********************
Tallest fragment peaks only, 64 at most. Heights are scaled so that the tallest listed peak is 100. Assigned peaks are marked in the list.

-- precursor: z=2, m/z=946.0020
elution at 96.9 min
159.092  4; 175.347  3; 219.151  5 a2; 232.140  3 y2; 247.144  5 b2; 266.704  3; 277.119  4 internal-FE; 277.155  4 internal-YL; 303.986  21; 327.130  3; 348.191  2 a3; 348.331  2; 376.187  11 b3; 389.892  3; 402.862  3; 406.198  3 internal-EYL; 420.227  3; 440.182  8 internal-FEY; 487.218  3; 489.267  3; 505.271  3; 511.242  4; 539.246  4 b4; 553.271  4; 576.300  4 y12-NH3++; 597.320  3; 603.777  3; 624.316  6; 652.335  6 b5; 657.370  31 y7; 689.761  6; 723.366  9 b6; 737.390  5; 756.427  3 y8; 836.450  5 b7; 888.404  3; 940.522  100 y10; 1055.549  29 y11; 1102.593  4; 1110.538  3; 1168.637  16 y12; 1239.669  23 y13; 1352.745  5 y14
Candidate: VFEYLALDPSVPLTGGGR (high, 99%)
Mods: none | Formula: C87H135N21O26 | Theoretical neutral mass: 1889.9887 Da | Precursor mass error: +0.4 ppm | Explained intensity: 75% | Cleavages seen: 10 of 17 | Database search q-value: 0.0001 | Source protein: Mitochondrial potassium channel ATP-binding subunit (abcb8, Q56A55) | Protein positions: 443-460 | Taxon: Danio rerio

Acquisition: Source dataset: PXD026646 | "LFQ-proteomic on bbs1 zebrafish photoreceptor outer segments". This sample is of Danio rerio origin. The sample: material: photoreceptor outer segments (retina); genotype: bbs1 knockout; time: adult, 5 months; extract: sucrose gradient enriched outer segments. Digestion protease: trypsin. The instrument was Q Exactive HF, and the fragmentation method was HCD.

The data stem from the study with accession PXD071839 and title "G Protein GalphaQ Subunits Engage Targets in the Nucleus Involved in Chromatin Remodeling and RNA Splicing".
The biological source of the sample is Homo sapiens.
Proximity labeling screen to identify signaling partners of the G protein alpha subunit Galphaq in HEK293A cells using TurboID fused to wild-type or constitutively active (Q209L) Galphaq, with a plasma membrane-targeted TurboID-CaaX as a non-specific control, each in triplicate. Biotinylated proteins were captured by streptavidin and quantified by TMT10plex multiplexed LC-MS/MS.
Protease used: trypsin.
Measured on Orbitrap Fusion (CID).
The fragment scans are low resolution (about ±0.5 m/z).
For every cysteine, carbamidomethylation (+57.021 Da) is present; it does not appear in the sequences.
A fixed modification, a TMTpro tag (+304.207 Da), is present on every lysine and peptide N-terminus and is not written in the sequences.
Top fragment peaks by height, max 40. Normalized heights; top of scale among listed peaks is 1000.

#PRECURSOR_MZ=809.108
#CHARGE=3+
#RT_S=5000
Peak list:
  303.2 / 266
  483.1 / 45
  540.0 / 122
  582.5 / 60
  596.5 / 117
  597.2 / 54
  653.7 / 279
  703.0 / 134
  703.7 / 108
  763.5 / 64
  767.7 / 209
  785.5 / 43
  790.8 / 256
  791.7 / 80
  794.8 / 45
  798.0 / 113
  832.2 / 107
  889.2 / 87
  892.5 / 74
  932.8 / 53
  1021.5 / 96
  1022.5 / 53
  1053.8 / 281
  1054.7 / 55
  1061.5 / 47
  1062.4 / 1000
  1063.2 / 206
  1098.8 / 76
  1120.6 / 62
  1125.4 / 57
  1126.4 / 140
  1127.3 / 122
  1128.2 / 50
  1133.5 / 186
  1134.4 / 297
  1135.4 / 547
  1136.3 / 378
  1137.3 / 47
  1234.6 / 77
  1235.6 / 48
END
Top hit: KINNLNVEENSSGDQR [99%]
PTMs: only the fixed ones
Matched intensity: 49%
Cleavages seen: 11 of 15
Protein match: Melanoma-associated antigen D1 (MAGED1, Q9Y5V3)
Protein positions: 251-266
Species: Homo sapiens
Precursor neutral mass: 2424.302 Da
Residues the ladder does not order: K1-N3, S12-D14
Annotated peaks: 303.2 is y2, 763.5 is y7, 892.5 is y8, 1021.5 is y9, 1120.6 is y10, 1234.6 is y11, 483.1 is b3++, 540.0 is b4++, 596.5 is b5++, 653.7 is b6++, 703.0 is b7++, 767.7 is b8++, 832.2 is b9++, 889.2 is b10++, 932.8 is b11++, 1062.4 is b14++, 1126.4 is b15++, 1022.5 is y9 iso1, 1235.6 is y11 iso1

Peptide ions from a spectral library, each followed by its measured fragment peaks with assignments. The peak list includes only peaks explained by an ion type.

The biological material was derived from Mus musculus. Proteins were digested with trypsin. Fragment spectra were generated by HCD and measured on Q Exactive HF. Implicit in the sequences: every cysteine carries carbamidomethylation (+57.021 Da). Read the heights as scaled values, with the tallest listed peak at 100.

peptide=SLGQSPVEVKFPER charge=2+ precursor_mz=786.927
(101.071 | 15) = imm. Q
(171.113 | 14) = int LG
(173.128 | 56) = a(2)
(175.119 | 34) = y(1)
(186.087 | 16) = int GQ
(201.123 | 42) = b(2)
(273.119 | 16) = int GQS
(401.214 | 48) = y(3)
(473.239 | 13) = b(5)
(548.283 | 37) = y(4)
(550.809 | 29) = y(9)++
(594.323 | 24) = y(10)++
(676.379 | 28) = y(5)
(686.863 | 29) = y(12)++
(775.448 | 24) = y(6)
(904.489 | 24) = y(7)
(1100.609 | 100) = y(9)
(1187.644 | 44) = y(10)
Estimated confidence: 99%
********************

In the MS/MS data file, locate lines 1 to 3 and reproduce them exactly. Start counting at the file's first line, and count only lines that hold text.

Tallest fragment peaks only, 64 at most. Heights are scaled so that the tallest listed peak is 100. Assigned peaks are marked in the list.

-- precursor: z=2, m/z=946.0020
elution at 96.9 min